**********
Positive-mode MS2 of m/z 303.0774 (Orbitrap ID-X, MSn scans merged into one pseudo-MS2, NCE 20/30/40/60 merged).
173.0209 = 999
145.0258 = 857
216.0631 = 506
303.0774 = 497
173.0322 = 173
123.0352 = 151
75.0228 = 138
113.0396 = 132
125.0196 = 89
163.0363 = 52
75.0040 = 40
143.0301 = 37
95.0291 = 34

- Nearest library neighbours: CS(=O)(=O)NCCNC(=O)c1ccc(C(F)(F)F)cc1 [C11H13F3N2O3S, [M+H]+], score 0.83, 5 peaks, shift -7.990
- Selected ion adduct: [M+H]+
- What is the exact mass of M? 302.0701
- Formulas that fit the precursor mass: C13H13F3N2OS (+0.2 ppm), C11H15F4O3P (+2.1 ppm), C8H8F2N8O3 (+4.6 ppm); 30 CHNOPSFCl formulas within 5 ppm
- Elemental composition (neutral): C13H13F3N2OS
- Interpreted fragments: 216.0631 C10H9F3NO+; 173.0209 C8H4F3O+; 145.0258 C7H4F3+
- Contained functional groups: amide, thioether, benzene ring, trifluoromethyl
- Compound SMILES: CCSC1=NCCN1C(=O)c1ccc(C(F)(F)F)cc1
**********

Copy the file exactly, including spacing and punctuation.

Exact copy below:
Positive-mode MS2 of m/z 303.0774 (Orbitrap ID-X, MSn scans merged into one pseudo-MS2, NCE 20/30/40/60 merged).
173.0209 = 999
145.0258 = 857
216.0631 = 506
303.0774 = 497
173.0322 = 173
123.0352 = 151
75.0228 = 138
113.0396 = 132
125.0196 = 89
163.0363 = 52
75.0040 = 40
143.0301 = 37
95.0291 = 34

- Nearest library neighbours: CS(=O)(=O)NCCNC(=O)c1ccc(C(F)(F)F)cc1 [C11H13F3N2O3S, [M+H]+], score 0.83, 5 peaks, shift -7.990
- Selected ion adduct: [M+H]+
- What is the exact mass of M? 302.0701
- Formulas that fit the precursor mass: C13H13F3N2OS (+0.2 ppm), C11H15F4O3P (+2.1 ppm), C8H8F2N8O3 (+4.6 ppm); 30 CHNOPSFCl formulas within 5 ppm
- Elemental composition (neutral): C13H13F3N2OS
- Interpreted fragments: 216.0631 C10H9F3NO+; 173.0209 C8H4F3O+; 145.0258 C7H4F3+
- Contained functional groups: amide, thioether, benzene ring, trifluoromethyl
- Compound SMILES: CCSC1=NCCN1C(=O)c1ccc(C(F)(F)F)cc1